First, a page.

Research: Plant Fossil from Panama Provides Insight into Evolutionary History of Coco-Plums

by Nathan Jud, Florida Museum of Natural History

The ongoing expansion of the Panama Canal provides an exceptional opportunity to collect fossils in the tropics where abundant vegetation often obscures outcrop. Since 2010, researchers from the University of Florida, the Smithsonian Tropical Research Institute, the New Mexico Museum of Natural History and beyond have collected, prepared, cataloged, and studied thousands of fossils from exposures along the Canal.

Over the course of the last several years, some of the most exciting finds have been the variety of large-bodied mammals with North American affinities such as horses, camels, rhinos, and beardogs. However, as Panama emerged during the early Miocene it was something of a foreign land to the animals of North America – fossils tell us that the tropical forest was composed almost entirely of South American plants that dispersed across the Central American Seaway long before North and South America were connected.

Fossil wood and fruits are common along the Panama Canal today, and one of the most common fruits in the Cucaracha Formation are those of Parinari (coco-plum). The fossils are technically endocarps (the inner-most layer of the fruit) and they are somewhat like a peach-pit with two seeds. These fossil endocarps are among the oldest records of the genus, and the family Chrysobalanaceae as a whole. Chrysobalanaceae comprise one of the 20 most abundant families of tropical trees and they are found throughout the tropics. Parinari is one of the most common members of the family, and roughly half of all Parinari species are native to tropical South America today. Their fleshy fruits are consumed and dispersed by a wide variety of mammals and birds, including parrots, bats, elephants, tapirs, people, and many others.


Modern Parinari from Panama
Modern Parinari from Panama


In a recent paper, postdoc Nathan Jud, along with PIRE research assistant Chris Nelson and former graduate student Fabiany Herrera formally described the Parinari fossils from the Canal and named the new species Parinari panamensis. With this foundation, they also reviewed the fossil record of the family and the biogeographic history of these important trees. To study the fossils they sliced the permineralized fruits and then made thin sections in order to examine the anatomy under the microscope with transmitted light.

Chris Nelson
Chris Nelson


Parinari endocarps showing two cavities for seeds. The two lines on the left image indicate the level of the transverse section shown by the two imaged on the right. The endocarp wall is thick and tough, but the seed-cavities have a light-brown woolly lining seen in the upper right image. Another distinctive feature is the two germination plugs that open up to allow the seedling escape the protective endocarp and grow when the time is right. These are marked by arrows in the two images on the right.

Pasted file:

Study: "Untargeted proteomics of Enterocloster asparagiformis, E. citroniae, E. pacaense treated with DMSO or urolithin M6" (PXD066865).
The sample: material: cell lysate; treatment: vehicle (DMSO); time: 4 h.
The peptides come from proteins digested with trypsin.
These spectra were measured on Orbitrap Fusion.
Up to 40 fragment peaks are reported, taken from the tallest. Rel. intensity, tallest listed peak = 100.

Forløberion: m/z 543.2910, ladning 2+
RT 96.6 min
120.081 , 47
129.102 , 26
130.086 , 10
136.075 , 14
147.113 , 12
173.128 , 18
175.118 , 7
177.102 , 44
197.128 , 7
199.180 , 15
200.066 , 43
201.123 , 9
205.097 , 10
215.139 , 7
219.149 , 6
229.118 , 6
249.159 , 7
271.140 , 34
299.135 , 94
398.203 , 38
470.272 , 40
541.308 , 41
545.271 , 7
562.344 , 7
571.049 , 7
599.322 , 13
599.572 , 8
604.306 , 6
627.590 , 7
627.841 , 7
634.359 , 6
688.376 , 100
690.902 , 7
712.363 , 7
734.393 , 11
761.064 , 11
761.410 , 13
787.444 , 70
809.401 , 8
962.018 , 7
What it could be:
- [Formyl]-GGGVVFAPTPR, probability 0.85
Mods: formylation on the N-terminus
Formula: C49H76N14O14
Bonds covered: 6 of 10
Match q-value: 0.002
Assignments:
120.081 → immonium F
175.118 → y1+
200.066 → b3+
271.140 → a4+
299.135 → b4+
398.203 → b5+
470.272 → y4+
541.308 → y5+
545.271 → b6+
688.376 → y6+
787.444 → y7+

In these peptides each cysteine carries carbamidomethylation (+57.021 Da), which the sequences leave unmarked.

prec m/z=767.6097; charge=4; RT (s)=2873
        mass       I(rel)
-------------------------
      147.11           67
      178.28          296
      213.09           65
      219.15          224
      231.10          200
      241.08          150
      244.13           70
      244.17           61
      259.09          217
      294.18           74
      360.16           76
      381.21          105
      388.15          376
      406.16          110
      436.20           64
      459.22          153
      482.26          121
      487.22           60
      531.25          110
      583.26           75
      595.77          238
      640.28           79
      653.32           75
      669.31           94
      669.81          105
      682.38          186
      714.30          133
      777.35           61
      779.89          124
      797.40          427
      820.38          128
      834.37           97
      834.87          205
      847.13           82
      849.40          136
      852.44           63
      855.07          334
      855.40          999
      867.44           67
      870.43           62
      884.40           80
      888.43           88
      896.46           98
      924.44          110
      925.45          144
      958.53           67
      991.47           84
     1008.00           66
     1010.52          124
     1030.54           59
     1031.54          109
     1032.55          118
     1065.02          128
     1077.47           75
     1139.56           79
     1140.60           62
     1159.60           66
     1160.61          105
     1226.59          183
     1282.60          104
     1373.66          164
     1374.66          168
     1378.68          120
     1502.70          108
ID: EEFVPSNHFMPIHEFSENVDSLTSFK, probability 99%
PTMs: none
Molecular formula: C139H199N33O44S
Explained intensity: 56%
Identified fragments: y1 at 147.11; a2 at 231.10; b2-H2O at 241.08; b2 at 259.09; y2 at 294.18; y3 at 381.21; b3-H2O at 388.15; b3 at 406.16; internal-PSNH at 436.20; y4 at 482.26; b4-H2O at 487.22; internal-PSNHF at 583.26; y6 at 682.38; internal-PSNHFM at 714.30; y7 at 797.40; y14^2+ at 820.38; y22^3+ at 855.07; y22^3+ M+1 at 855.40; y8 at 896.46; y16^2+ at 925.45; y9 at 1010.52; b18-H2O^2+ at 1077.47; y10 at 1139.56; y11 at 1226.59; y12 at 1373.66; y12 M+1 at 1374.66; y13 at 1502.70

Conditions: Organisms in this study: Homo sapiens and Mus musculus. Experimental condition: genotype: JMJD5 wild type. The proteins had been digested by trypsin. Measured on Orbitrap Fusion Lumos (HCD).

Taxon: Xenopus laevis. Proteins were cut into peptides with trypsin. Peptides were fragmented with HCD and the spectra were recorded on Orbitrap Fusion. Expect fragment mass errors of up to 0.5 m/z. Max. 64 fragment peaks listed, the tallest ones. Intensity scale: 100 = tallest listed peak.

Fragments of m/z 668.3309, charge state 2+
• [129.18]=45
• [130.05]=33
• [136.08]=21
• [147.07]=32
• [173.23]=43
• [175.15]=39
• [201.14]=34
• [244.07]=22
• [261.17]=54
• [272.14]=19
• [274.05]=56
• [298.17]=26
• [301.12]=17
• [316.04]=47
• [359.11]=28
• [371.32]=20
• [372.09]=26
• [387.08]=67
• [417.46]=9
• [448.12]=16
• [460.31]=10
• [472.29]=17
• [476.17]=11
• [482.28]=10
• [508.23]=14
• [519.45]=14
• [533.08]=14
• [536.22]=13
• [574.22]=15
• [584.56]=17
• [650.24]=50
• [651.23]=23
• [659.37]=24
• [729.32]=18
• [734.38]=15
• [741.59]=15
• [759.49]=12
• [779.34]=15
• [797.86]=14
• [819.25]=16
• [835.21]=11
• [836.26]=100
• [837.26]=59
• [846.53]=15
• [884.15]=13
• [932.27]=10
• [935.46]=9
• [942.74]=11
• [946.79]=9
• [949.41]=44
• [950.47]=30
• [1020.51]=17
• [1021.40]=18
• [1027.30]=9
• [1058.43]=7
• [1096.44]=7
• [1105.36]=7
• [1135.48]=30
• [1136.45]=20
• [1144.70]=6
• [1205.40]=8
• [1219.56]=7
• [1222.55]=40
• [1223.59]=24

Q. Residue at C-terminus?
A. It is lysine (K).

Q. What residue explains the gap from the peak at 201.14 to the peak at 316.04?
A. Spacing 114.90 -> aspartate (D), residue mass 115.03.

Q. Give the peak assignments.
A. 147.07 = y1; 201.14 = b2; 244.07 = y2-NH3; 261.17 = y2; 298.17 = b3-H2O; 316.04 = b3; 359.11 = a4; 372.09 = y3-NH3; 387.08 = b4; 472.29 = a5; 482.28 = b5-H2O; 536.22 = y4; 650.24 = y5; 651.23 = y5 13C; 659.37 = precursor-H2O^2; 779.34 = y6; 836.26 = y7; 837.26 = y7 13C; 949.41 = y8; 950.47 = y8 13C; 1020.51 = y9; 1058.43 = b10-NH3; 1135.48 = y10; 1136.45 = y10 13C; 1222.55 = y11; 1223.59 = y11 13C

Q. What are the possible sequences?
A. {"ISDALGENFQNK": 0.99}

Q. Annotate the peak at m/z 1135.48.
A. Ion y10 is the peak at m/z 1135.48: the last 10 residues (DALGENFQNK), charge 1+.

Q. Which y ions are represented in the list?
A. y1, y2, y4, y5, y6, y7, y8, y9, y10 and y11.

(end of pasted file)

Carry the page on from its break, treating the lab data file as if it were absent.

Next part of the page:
Several lines of evidence suggest that Parinari originated in Africa, but about half of the species alive today are native to tropical South America. Until now, it was not clear whether arrival and diversification of Parinari in the Neotropics was a recent phenomenon, or whether there has been a long time for this diversity to accumulate. The oldest evidence of Chrysobalanace worldwide are late Oligocene pollen fossils (~23-25 million years old), but it is difficult to distinguish the different genera. Now the presence of the genus Parinari in the Cucaracha Formation along the Panama Canal provides a minimum date of 19 million years ago for the arrival of Parinari in the Neotropics. Parinari has probably been diversifying in South America over the last 19 million years.

This story provides an interesting contrast with an earlier study by Fabiany Herrera and colleagues who showed that another common fossil fruit, Sacoglottis (Humiriaceae), originated and diversified in the Neotropics, but it also dispersed across the Atlantic Ocean, and one species is native to West Africa today. In both cases, the dispersal across the Atlantic was recent enough that it must have occurred via oceanic dispersal long after the breakup of South America and Africa during the Cretaceous Period. Jud, Nelson and Herrera also compiled all reports of megafossils from the literature that have been attributed to Parinari or other members of Chrysobalanaceae and evaluated each one for age and reliability. These data now serve as a framework for dating major events in the evolutionary history and dispersal history of not only Parinari but the whole family Chrysobalanaceae.

Although the tropical forests of Panama were quite different from the forests further North in what is now Mexico, the U.S., and Canada, the abundance of fruit and browse appears to have suited the North American mammals well, and they may have been pleased to consume and help disperse plants like Parinari.